Wellness at meetings is trending, and now it has its first seal of approval. The recently created Institute for Healthy Destination Accreditation (IHDA) offers health-science-based certifications to signify that hotels, conference centers, and other venues are “approved healthy destinations.” IHDA considers everything from the room-service menu’s nutritional information to the status of the fitness center to whether soaps and shampoos are hypoallergenic.
“Meeting professionals are being challenged to make sure that when they’re selecting a site, part of the criteria they look at is the destination’s health and wellness amenities,” said Pete Hyland, co-founder and president of IHDA. With the new certification, “meeting professionals can be comfortable knowing that a hotel under consideration has made an investment in providing a healthy experience to their customers.”
IHDA’s designation covers six separate elements: physical, intellectual, emotional, community, environmental, and spiritual. Issues examined might include whether there are gluten-free menu options, walk-in showers and no-slip bathmats, ergonomically correct seating for meetings, on-site defibrillators, staff members trained in CPR, and fitness classes offered, according to Mary Ellen Rose, Ph.D., co-founder and chief science officer of IHDA. Currently 15 hotels have the Approved Healthy Destination designation, which involves a self-reporting questionnaire with around 260 data points and carries a $1,000 membership fee. However, the institute soon will begin offering higher levels of certification — gold, silver, and bronze — costing about $10,000, Rose said, and involving site visits by IHDA evaluators to examine 3,000 data points around health and wellness.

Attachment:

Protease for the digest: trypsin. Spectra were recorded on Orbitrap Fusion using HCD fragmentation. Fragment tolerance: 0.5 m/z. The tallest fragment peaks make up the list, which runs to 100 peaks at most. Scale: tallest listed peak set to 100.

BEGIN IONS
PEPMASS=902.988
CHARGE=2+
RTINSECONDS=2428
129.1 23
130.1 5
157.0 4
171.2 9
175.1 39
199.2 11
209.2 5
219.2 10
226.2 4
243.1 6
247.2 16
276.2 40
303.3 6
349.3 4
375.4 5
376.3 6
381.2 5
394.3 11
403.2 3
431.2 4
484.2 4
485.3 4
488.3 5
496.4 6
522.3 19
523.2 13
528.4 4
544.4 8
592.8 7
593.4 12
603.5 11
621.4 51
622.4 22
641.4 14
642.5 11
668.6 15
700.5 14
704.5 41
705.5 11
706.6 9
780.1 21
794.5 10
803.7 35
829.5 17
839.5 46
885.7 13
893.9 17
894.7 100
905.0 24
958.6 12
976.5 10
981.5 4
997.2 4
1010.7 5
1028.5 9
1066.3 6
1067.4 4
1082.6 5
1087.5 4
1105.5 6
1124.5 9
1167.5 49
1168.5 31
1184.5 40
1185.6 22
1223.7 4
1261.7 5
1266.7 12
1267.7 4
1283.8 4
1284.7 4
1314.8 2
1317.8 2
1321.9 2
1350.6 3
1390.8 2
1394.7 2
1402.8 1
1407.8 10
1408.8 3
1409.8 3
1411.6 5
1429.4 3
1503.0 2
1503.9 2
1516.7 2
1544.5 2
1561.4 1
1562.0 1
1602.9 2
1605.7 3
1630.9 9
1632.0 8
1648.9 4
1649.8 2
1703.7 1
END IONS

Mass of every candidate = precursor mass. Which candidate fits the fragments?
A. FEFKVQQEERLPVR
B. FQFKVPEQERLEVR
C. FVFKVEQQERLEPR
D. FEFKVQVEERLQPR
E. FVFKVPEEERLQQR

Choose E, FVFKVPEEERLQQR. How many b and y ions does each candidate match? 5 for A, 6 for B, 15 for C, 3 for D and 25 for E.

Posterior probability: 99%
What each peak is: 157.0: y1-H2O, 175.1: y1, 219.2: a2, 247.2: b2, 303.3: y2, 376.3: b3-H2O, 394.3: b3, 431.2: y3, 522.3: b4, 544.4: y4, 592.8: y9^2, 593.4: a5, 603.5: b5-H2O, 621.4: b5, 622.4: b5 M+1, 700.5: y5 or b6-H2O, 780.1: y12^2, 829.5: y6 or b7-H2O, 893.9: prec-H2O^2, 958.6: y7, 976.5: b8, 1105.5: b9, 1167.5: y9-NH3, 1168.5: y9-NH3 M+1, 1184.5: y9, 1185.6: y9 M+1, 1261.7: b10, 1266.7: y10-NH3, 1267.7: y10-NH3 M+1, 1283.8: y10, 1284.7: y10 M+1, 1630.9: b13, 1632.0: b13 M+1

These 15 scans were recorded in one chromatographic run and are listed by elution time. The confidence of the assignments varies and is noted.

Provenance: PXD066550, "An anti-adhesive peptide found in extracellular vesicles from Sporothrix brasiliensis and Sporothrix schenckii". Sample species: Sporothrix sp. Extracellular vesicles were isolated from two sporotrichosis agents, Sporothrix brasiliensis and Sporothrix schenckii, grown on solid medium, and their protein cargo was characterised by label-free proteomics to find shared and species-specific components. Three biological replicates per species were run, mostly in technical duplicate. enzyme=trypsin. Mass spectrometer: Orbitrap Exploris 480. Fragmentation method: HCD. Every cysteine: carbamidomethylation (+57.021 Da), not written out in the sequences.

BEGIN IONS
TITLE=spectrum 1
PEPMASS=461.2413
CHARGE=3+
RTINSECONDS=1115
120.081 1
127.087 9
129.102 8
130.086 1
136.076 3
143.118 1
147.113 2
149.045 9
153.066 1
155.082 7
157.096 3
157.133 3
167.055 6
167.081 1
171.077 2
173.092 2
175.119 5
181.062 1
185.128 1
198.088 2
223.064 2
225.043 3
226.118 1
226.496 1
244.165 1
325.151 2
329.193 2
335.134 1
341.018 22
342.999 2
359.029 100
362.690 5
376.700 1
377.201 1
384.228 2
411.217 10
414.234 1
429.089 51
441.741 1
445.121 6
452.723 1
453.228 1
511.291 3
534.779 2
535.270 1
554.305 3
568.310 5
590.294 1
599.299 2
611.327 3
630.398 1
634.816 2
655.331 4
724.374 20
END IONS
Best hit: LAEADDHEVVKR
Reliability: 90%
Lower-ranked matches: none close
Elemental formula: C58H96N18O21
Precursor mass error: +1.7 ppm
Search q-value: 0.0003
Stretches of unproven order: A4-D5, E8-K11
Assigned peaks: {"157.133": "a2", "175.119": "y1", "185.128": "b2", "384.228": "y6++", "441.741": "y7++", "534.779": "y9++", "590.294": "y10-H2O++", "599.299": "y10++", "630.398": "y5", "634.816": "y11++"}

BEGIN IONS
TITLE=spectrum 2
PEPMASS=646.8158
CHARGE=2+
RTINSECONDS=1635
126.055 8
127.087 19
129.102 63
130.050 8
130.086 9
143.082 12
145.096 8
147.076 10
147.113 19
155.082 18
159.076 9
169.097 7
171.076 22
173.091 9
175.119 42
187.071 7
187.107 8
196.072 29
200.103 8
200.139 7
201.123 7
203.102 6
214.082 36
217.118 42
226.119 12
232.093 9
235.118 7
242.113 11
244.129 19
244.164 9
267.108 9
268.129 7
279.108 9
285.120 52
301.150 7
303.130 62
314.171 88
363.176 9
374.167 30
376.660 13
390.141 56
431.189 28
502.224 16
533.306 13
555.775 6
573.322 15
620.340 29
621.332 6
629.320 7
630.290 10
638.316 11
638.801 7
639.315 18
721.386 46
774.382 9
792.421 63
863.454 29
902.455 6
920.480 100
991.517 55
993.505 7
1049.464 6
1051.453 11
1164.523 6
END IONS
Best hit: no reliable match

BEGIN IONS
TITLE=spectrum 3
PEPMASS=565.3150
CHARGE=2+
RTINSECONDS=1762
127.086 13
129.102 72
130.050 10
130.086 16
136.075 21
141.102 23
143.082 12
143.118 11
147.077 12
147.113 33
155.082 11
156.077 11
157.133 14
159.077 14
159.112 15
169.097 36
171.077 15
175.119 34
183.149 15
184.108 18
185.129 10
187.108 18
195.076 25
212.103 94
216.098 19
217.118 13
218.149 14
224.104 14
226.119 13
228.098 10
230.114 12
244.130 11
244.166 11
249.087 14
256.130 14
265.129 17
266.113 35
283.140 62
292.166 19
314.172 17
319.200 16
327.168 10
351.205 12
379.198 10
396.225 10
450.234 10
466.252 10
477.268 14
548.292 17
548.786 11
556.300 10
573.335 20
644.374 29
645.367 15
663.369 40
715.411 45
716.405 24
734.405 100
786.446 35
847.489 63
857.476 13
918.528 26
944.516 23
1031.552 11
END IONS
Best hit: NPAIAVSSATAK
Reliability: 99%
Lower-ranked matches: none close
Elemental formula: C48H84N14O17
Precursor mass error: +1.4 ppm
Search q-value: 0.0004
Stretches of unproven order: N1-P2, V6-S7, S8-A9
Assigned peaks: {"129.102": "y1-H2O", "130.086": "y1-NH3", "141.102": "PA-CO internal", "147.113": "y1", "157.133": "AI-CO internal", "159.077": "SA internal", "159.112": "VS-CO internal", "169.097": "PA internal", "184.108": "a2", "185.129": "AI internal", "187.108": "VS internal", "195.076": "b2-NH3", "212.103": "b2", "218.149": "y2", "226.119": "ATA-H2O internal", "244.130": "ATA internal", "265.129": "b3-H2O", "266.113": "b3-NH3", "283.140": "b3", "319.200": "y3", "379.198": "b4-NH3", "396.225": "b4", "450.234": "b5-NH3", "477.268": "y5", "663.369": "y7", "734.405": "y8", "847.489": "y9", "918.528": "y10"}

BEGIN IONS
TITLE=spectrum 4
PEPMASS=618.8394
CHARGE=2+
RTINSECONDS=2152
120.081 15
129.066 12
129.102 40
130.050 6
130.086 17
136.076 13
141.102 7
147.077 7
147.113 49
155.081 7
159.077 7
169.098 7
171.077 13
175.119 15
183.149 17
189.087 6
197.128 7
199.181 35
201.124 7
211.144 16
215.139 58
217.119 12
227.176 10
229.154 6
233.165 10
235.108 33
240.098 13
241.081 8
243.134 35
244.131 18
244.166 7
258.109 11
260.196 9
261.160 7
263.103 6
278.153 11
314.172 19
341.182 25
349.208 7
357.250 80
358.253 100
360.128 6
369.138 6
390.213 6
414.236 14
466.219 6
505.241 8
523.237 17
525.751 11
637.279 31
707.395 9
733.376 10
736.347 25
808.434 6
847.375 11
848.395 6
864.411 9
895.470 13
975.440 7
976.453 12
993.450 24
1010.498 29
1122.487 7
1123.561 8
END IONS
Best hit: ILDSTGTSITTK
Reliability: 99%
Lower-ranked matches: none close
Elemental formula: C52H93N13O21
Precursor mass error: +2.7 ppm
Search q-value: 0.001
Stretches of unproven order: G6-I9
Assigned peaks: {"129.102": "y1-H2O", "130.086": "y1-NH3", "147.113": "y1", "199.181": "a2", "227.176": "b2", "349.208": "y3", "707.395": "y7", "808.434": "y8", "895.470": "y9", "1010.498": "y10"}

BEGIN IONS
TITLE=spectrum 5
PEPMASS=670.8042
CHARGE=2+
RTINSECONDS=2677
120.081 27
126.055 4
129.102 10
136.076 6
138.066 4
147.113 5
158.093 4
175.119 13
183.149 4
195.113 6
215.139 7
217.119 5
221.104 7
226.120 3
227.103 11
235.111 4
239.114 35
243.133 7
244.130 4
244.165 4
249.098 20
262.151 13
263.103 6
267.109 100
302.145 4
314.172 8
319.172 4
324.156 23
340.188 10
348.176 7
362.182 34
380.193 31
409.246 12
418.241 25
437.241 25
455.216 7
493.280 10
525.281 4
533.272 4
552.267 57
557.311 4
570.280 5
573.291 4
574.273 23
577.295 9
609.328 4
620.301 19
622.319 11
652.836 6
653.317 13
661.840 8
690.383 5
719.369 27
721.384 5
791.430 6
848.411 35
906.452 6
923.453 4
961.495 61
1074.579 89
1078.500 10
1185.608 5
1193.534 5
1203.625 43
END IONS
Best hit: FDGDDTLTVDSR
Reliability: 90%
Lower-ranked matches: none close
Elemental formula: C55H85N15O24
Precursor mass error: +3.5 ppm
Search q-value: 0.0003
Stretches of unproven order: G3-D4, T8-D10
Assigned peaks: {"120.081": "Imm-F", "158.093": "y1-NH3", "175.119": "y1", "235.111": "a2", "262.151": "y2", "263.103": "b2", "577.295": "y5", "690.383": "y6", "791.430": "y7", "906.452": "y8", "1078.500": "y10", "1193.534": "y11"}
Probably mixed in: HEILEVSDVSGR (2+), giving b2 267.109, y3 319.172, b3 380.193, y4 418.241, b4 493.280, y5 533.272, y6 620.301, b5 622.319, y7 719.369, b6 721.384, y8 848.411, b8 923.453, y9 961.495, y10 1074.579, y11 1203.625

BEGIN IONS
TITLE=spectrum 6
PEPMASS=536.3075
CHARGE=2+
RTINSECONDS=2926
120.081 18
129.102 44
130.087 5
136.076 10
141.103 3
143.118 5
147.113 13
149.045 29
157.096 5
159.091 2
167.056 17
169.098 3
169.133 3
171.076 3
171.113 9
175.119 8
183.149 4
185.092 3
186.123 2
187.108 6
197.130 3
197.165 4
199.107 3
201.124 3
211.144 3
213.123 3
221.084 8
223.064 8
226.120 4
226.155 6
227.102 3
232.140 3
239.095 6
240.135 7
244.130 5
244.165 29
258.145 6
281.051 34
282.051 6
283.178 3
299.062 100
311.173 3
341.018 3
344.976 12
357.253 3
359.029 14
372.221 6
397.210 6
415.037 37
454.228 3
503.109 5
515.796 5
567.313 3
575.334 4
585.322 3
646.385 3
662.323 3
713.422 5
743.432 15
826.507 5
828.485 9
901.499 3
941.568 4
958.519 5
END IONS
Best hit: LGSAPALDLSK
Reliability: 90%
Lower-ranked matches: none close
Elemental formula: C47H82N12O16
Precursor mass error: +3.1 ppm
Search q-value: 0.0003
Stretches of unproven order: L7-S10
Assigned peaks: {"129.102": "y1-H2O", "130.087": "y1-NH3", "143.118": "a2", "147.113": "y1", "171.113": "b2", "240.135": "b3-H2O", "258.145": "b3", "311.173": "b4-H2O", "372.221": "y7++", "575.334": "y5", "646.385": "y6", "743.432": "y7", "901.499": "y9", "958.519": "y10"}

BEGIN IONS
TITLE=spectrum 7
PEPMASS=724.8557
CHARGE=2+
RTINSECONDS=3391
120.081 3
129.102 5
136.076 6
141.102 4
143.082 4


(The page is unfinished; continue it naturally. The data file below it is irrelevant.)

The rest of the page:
For Carrie Abernathy, CMP, CEM, CSEP, director of education, training, and events for Practice Greenhealth, a nonprofit organization focused on environmentally friendly strategies for the health-care sector, such a certification is a boon, particularly because her events are health-related — including Greenhealth’s annual CleanMed Conference & Exposition for hospital professionals.
“This benefits a planner by giving back time it would take to do the homework to verify healthy offerings from each hotel bid during the RFP process,” Abernathy said. “Even if a planner’s meeting isn’t health-centric, there is a movement to provide healthy food and facilities to conference attendees, and this is growing stronger throughout all industries.”
A focus on health can also change the energy and perspective around a meeting, Hyland said. “Research shows that a healthy environment is conducive to a productive meeting,” he said. Likewise, according to the Global Spa and Wellness Summit, wellness tourism was a $495-billion industry in 2013, growing 12 percent from the previous year. It’s clearly an area valued by both leisure travelers and meeting attendees, Rose said. “We need to make our meetings healthier and take better care of the participants,” she said, “but also of the meeting planners themselves.”